The Jim Crow Filibuster Must Go
All Americans must have trust in elections and election results. All Americans also must have unimpeded access to the ballot box. That is why national voting standards are so important, along with laws that would protect against interference with valid election results.
Disinformation, whether about COVID-19 or elections, undermines Americans’ safety and threatens our democracy. We seek to define the government’s role in combating it, give recommendations to online platforms to stem its spread, and support robust local media that can counter its worst effects.
Americans’ lives are increasingly reliant on online services and affected by their economic, consumer, and civic harms. A robust regulatory framework, paired with new privacy protections and reinvigorated antitrust action, is needed to address the threats these services pose.
Countering insurgent threats is critical to maintaining our democracy. As part of this work, we have crafted a national blueprint with the McCain Institute to end white supremacist violence. Our plan draws on expertise across CAP and from more than 150 conversations with a diverse range of stakeholders.
Gerrymandering shifted an average of 59 seats in the U.S. House from 2012 to 2016.
Source: CAP, “Voter-Determined Districts” (2019).
42 senators, representing only about 1/10 of the U.S. population, can filibuster popular bills.
Source: CAP, “The Impact of the Filibuster on Federal Policymaking” (2019).
The U.S. population has grown by about 30% since the federal bench’s last meaningful expansion.
Source: CAP, “It Is Past Time for Congress To Expand the Lower Courts” (2021).
81% of voters believe tech companies have too much power and influence over politics and government.
Source: CAP Action, “Voters Support Enacting Stronger Consumer Protections Online” (2021).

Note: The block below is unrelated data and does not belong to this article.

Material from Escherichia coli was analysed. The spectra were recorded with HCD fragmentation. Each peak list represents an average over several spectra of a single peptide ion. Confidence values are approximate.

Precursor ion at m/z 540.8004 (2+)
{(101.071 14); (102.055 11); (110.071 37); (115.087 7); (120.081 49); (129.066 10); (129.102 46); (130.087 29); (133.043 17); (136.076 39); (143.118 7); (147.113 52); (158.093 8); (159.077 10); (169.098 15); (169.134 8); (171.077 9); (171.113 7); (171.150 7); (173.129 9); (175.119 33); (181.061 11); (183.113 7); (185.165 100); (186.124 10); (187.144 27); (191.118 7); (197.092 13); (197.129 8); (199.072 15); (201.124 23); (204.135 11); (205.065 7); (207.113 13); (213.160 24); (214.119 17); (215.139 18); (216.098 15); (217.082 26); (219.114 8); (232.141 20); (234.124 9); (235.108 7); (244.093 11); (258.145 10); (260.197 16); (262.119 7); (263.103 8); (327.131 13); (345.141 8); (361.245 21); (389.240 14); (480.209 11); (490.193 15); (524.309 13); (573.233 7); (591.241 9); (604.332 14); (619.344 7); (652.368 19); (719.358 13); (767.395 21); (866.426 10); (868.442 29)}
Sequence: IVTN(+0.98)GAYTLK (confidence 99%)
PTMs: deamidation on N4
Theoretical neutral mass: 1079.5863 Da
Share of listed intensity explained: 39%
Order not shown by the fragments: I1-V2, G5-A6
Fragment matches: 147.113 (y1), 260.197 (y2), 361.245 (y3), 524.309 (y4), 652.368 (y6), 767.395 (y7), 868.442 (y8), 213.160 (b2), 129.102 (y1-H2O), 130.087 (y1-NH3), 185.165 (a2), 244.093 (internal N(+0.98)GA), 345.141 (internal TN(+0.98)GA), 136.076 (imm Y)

With the latest version of the Electoral Count Reform Act, the Senate just a took a critical step toward preventing another insurrection.
In its upcoming term, the Supreme Court will decide Moore v. Harper, a case involving the extreme “independent state legislature” theory that endangers free and fair elections.
Here’s everything you need to know before the U.S. House Select Committee to Investigate the January 6th Attack on the United States Capitol resumes its hearings September 28.
The rising cost of living is hitting citizens everywhere.
With a recent White House meeting, the Biden administration has laid out a vision for U.S. technology policy.
Gordon Gray argues that the United States should continue assistance programs that will further its core interests—security and democracy—rather than cutting off assistance to Tunisia following President Kais Saied’s anti-democratic power grab this past summer.
The rise in domestic extremism across the country is being fueled by easy access to guns and dangerous right-wing propaganda.
Experts discuss the Americans with Disabilities Act while highlighting the important intersection between immigration and disability rights.
Civil rights protections designed to protect disabled people from discrimination, such as the Americans with Disabilities Act and Section 504 of the Rehabilitation Act of 1973, are powerful tools for ensuring that disabled asylum-seekers have access to the protection and services they need in the U.S. immigration system.
Former President Trump didn’t just abscond with classified material he wasn’t allowed to have; he may have gravely harmed U.S. national security at the same time.
As some states seek to criminalize abortion within their borders, attorneys general can take many actions to ensure access to abortion care in at least some states.
Elyssa Spitzer reacts to Kansas' recent vote to retain its state constitution’s protection of a right to abortion. She discusses why, despite this important victory for women’s health and equality, abortion rights should not be left to the ballot but instead be recognized in the federal constitution as a fundamental right.